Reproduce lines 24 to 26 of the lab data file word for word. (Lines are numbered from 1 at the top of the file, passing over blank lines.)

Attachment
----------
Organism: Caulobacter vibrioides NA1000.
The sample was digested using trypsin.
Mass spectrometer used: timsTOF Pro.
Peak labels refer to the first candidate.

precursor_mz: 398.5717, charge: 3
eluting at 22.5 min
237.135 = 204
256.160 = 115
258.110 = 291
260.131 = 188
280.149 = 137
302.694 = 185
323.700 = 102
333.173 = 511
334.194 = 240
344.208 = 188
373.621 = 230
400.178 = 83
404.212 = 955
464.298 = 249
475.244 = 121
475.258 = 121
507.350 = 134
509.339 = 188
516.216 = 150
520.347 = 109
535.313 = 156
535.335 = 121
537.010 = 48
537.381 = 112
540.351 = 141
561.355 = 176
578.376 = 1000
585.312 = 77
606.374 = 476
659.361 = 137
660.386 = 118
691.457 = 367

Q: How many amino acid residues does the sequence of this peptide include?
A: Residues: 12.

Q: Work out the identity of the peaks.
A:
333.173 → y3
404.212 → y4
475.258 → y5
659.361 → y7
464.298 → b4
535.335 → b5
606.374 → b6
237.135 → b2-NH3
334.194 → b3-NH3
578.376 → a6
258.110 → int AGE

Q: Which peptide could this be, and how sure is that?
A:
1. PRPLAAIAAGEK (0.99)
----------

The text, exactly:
509.339 = 188
516.216 = 150
520.347 = 109